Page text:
Results and Discussion:
The researchers concluded that male individuals when exposed to alcoholic entertainment consumed on average 1.5 more alcoholic beverages compared to their counterpart. Their data supports their hypothesis because exposure to alcoholic television directly influenced the drinking behavior of the participants. The limitations observed in this study were the drinking behavior when with a companion and the study was based around young men. Although drinking in companion pairs promoted a comfortable environment, it also promoted drinking behavior that may not be regular when drinking alone. Also, this study only focused on young men rather than a male/female population of this age group. The information in this study is not applicable to other demographics, because only a specific demographic was tested.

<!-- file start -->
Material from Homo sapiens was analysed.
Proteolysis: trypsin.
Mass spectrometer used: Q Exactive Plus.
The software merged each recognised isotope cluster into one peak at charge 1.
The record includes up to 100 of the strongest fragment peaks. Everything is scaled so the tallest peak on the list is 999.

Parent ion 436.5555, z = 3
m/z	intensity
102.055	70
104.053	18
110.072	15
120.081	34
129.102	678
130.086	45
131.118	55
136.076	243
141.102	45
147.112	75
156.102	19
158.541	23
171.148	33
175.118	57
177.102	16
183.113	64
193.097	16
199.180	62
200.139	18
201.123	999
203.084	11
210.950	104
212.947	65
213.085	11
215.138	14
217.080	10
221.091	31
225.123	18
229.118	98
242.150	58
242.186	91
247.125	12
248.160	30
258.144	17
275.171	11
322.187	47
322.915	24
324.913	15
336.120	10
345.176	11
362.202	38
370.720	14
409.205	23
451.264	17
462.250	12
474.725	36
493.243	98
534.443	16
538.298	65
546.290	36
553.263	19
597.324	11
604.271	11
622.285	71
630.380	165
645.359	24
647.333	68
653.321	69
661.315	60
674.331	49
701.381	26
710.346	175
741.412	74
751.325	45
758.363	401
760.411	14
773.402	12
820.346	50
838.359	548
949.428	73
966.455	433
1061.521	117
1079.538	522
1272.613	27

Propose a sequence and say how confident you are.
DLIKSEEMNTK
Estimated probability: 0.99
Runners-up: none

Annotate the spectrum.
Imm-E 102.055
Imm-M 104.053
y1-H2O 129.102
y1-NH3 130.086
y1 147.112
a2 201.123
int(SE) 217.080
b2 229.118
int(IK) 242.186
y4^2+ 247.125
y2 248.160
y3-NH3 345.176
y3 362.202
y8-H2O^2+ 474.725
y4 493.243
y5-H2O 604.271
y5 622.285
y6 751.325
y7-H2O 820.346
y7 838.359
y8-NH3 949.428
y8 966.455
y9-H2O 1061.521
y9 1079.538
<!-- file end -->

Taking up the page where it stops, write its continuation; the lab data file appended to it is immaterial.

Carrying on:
Within that last five years a study was published that finds evidence to support the idea of exposure to alcoholic entertainment can directly affect immediate drinking behavior. The experiment took place at a university in the Netherlands that had a bar laboratory in which they could use to observe the drinking behavior of the four conditions. For the experiment, male companions were to watch a majority of a film that contained two segments of commercials. While the male pairs were viewing the film, they were told to view the film as if they were at home. The lab had a refrigerator that was stocked with alcoholic and non-alcoholic drinks and there was an ashtray for the students to feel comfortable to smoke. The four conditions tested were viewing a film that was an alcoholic movie with neutral and alcoholic commercials, an alcoholic movie with neutral commercials, a non-alcoholic movie with neutral and alcoholic commercials, and a non-alcoholic movie with neutral commercials. The movies chosen were ranked by the students and that information was used to illustrate that alcohol consumption was not attributed to the student’s attitudes towards the film. From the gathered results researchers were able to support their hypothesis that exposure to alcohol related content can immediately and directly influence drinking behavior. Their results show that a young adult male drinks on average 1.5 more glasses of alcohol when exposed to alcohol related content when compared to their counterpart. Although there may be limitations in this study, the researchers were able to find a direct relationship between alcoholic content and drinking behavior.